After weeks of scheduling, I finally met with documentarians for Sex In America this afternoon, a six-part series on sex around the world. I was being interviewed for their American segment. Most of their questions were about sex education in these United States, and as it happens when you explain these things as if from the outside, I realized while talking to them just how essential and life-saving the website Scarleteen has been, and still is.
We just got out of a long, long sex ed winter here, with eight years of Bush’s abstinence education in public schools barely behind us. That means a couple generations of teens all over America came into puberty, their bodies went absolutely berserk with changes and hormones and confusing urges and desires, and *all* they were told by the public educational system was how babies were made. Meanwhile, the internet exploded: these things happened at the same time, and this is important. Concurrently, information was withheld from kids, while the online world of sex expanded at an unmeasurable rate. I’m very, very glad that what I set out to try and do — be a disruptor of the sex information distribution lockdown — was possible and became a reality. When kids needed real answers, they went online. Because the various online sex communities valued education above all, from dirty birdie pornographers to sex bloggers to college advice forums, we sent as many kids as we could to Scarleteen.
The world is better for it. At SFSI we watched the horrifying (and sadly predictable) effects of Bush’s war on sex ed seep into the lives of kids across the nation. As the years of abstinence education wore on, our nightmares came true in spikes of teen pregnancy rates and STD/STI rates in under-20s. We knew this was coming, and it was underscored by the fact that more and more calls to our sex help lines were coming from more and more teens. The questions they asked got increasingly alarming in their sheer lack of understanding and information about even the most basic sexual mechanics.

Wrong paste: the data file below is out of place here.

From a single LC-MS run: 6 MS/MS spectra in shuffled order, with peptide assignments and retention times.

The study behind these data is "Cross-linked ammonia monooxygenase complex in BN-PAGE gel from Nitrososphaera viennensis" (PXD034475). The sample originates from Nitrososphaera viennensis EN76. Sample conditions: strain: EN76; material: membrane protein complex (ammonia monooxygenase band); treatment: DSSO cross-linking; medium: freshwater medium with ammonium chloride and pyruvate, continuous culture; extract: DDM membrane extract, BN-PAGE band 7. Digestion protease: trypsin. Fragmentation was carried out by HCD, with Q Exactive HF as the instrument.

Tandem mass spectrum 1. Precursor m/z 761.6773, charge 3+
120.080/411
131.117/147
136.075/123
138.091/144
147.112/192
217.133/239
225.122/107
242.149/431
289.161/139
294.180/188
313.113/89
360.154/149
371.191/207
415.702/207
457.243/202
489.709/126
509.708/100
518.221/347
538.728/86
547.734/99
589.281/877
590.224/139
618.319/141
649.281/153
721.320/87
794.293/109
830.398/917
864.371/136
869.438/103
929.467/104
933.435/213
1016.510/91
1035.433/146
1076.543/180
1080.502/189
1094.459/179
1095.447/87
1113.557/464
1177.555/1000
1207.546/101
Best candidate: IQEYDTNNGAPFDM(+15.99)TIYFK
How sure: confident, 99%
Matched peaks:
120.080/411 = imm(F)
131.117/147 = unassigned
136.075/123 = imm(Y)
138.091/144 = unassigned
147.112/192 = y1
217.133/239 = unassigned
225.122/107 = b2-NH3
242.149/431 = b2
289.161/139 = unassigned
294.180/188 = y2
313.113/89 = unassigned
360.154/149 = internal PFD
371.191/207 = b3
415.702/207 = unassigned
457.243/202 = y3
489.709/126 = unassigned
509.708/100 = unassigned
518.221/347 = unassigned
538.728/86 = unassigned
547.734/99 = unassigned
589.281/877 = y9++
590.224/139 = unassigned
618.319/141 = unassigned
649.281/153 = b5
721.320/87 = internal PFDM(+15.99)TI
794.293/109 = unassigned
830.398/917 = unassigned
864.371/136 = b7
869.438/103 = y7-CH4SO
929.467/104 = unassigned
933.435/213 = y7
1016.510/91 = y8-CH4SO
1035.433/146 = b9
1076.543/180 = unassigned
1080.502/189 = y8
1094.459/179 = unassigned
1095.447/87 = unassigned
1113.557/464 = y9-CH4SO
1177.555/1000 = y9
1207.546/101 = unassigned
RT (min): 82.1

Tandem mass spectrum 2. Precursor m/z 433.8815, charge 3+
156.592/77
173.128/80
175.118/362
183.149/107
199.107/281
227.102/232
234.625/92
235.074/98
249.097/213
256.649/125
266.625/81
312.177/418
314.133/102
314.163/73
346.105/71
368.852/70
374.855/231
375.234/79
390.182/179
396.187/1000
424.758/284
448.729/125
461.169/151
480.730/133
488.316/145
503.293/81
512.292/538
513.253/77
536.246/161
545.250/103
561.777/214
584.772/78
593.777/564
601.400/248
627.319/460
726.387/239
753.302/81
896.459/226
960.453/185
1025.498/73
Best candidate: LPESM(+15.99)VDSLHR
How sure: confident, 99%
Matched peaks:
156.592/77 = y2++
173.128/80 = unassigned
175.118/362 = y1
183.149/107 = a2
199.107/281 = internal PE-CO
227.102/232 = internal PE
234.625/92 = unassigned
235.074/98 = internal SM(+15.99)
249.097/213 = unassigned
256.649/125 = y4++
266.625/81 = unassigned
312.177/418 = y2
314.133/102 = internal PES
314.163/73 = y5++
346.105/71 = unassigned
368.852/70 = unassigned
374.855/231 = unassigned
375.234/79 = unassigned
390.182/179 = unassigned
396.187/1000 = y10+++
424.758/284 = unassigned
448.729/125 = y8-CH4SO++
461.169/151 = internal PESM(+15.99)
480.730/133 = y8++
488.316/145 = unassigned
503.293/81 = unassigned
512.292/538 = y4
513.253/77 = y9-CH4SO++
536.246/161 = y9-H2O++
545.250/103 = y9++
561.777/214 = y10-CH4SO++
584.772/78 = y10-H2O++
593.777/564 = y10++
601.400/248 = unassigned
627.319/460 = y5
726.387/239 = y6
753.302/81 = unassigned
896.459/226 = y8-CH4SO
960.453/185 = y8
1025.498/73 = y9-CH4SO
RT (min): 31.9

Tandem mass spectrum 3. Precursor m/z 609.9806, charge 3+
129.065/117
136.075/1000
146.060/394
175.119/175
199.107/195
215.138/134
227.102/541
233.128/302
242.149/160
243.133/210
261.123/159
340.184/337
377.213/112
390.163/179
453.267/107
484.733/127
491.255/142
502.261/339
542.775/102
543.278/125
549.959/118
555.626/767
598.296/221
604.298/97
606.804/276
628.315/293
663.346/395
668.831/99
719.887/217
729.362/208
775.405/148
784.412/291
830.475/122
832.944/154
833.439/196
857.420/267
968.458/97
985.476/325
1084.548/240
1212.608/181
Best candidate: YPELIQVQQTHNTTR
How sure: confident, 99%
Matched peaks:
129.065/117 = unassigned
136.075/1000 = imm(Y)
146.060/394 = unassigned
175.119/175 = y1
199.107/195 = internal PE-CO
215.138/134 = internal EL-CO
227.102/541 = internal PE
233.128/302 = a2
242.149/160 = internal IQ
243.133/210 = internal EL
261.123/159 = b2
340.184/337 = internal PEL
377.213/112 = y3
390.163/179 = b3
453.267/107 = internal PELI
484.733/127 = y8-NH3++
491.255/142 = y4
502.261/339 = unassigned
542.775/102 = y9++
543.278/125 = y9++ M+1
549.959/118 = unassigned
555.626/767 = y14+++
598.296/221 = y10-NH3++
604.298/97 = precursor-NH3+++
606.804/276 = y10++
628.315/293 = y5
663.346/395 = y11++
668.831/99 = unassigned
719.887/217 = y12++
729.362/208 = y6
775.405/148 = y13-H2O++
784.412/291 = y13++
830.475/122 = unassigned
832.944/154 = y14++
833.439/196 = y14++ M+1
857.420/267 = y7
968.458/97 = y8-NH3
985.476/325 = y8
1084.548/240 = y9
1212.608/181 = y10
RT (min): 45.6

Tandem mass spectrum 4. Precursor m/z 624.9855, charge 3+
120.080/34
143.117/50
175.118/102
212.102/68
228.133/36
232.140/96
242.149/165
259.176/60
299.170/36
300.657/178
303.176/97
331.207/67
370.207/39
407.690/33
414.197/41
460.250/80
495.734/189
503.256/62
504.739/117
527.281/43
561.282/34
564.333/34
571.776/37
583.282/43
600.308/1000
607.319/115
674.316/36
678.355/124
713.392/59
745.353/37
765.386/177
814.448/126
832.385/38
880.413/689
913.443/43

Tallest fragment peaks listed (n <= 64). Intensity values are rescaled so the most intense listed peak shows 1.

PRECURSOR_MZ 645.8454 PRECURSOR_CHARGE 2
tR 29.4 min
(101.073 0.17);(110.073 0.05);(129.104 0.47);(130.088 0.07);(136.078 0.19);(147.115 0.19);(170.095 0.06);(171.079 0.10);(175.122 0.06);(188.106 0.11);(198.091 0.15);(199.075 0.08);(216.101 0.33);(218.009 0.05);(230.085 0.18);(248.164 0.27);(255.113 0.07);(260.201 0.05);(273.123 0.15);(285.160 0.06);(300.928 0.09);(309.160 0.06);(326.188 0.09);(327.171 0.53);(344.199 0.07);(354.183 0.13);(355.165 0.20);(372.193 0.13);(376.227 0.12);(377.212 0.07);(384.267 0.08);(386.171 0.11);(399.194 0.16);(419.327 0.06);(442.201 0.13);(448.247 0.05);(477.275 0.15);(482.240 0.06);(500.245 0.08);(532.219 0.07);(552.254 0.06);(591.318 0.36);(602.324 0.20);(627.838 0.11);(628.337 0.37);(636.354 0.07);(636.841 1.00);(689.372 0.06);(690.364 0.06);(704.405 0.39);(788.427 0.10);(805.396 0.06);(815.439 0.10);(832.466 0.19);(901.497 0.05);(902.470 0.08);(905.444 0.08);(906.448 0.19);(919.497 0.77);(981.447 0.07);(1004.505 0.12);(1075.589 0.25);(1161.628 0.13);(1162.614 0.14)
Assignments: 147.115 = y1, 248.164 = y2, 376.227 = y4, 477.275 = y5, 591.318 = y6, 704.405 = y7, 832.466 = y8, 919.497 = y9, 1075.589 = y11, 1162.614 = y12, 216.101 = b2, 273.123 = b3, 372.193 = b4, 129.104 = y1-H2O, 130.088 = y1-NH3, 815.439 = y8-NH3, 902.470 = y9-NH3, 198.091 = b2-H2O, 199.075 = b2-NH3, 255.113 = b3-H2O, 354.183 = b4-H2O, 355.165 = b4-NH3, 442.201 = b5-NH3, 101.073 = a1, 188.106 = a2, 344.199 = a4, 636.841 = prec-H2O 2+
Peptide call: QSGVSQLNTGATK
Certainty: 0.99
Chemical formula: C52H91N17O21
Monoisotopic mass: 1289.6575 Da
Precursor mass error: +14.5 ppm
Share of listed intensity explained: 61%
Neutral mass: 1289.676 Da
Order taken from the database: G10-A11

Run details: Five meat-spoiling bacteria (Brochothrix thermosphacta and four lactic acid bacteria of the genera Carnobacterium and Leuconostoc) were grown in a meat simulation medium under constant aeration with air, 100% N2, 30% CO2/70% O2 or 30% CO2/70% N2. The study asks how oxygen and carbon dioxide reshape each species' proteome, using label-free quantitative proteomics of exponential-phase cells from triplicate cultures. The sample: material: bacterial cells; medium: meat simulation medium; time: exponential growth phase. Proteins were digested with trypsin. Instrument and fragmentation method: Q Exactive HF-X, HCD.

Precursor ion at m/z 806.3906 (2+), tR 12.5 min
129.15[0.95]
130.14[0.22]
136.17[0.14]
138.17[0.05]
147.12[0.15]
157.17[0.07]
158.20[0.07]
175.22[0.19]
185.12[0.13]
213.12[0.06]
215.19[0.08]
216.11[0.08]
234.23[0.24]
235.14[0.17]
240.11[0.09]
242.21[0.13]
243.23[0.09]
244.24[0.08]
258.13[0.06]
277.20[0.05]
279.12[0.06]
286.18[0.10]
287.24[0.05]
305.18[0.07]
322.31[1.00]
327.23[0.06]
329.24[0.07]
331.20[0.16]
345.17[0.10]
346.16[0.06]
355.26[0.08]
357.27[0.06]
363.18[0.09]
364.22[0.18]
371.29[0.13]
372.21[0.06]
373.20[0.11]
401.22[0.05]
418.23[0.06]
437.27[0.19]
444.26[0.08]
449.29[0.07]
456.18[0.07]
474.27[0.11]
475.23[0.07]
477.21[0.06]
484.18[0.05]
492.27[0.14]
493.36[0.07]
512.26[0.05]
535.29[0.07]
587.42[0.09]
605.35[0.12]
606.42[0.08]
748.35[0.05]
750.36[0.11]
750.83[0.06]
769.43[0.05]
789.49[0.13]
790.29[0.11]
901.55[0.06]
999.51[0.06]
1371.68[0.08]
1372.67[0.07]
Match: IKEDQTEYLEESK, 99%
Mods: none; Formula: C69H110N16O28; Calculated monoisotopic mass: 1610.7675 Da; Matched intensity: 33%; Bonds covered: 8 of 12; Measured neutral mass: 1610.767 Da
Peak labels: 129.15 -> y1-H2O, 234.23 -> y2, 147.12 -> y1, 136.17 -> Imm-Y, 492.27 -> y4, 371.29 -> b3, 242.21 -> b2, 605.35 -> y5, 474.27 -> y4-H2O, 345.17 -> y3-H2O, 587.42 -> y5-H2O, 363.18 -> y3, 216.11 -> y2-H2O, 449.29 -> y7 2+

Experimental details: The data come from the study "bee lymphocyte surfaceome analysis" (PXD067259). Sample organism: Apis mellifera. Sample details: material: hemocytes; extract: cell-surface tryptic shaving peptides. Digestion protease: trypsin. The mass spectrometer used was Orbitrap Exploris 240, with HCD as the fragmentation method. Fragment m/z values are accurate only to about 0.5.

Scarleteen is a non-profit that has been there for teens when our system abandoned them. We could send under-18-year-olds there and know they would get accurate sex information, real sex answers, and a carefully guarded community where they would be safe. Scarleteen has been around since 1998. Scarleteen is the highest ranked online resource for teen sex education — and it is the least funded.
See what Scarleteen does.
Personally, I think people in porn from Kink to Vivid should put their money where their mouths are and kick down to make our kids smarter and safer, for when they reach the age of making decisions about where their porn dollars are spent (or not). Imagine if some of that tech-sector money we see thrown around for bullshit startups and community website failures trying to get kids to buy more Facebook game credits — if these people put a little dosh into this vital online resource. THIS would be social media practicing harm reduction.
Instead, it is funded by people who want young people to have safe and happy lives, especially when it comes to the big scary topic of sex. People who fund Scarleteen want the world to be a better place for kids. Kids who are scared, confused, bullied about sex, being targeted, being violated, needing advice, feeling suicidal about sexual orientation or desire, kids who can’t ask anyone for help about topics ranging from infections to rape, learning about sex terms, finding doctors, learning about privacy, wondering how to say no, and desperate to learn when it’s going to be okay to say yes. No religion, no judgement, no hidden agenda. Scarleteen does everything it does, for FREE.
Today is the last day of the Scarleteen Sex Ed Blog Carnival, and I am honored to be the final participant.
You can tell kids it gets better. You can practice online harm reduction. Give to Scarleteen.
Scarleteen is also fabulous on Twitter. Photo from Sara Blomqvist by Andreas Öhlund for Stockholm Spring 2011